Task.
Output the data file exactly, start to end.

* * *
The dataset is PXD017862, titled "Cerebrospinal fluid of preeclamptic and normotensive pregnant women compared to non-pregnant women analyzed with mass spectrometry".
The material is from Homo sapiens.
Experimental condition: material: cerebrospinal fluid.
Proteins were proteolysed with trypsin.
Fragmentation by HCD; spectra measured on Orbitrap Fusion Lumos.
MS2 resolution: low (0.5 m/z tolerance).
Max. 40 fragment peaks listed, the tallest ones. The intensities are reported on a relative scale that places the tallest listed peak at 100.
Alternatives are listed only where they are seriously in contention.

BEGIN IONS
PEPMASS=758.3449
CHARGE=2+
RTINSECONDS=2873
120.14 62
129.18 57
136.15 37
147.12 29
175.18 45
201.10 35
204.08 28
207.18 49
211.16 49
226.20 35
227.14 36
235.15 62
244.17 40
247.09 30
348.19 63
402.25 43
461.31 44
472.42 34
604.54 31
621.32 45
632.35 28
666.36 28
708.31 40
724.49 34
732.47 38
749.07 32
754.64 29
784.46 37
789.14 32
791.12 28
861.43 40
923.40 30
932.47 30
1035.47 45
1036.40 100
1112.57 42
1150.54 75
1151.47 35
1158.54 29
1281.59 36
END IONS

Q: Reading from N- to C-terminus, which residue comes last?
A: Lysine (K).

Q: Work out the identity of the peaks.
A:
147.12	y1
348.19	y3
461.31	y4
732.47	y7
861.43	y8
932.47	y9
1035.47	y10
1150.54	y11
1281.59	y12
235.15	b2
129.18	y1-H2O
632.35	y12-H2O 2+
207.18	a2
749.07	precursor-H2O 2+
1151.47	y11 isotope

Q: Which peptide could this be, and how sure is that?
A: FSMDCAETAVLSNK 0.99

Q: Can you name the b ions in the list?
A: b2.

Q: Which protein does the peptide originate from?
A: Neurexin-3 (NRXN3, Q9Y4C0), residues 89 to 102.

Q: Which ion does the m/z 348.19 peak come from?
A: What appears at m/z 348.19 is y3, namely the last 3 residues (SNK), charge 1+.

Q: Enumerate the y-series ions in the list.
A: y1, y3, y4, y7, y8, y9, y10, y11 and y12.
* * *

The dataset is PXD017862, titled "Cerebrospinal fluid of preeclamptic and normotensive pregnant women compared to non-pregnant women analyzed with mass spectrometry".
The material is from Homo sapiens.
Experimental condition: material: cerebrospinal fluid.
Proteins were proteolysed with trypsin.
Fragmentation by HCD; spectra measured on Orbitrap Fusion Lumos.
MS2 resolution: low (0.5 m/z tolerance).
Max. 40 fragment peaks listed, the tallest ones. The intensities are reported on a relative scale that places the tallest listed peak at 100.
Alternatives are listed only where they are seriously in contention.

BEGIN IONS
PEPMASS=758.3449
CHARGE=2+
RTINSECONDS=2873
120.14 62
129.18 57
136.15 37
147.12 29
175.18 45
201.10 35
204.08 28
207.18 49
211.16 49
226.20 35
227.14 36
235.15 62
244.17 40
247.09 30
348.19 63
402.25 43
461.31 44
472.42 34
604.54 31
621.32 45
632.35 28
666.36 28
708.31 40
724.49 34
732.47 38
749.07 32
754.64 29
784.46 37
789.14 32
791.12 28
861.43 40
923.40 30
932.47 30
1035.47 45
1036.40 100
1112.57 42
1150.54 75
1151.47 35
1158.54 29
1281.59 36
END IONS

Q: Reading from N- to C-terminus, which residue comes last?
A: Lysine (K).

Q: Work out the identity of the peaks.
A:
147.12	y1
348.19	y3
461.31	y4
732.47	y7
861.43	y8
932.47	y9
1035.47	y10
1150.54	y11
1281.59	y12
235.15	b2
129.18	y1-H2O
632.35	y12-H2O 2+
207.18	a2
749.07	precursor-H2O 2+
1151.47	y11 isotope

Q: Which peptide could this be, and how sure is that?
A: FSMDCAETAVLSNK 0.99

Q: Can you name the b ions in the list?
A: b2.

Q: Which protein does the peptide originate from?
A: Neurexin-3 (NRXN3, Q9Y4C0), residues 89 to 102.

Q: Which ion does the m/z 348.19 peak come from?
A: What appears at m/z 348.19 is y3, namely the last 3 residues (SNK), charge 1+.

Q: Enumerate the y-series ions in the list.
A: y1, y3, y4, y7, y8, y9, y10, y11 and y12.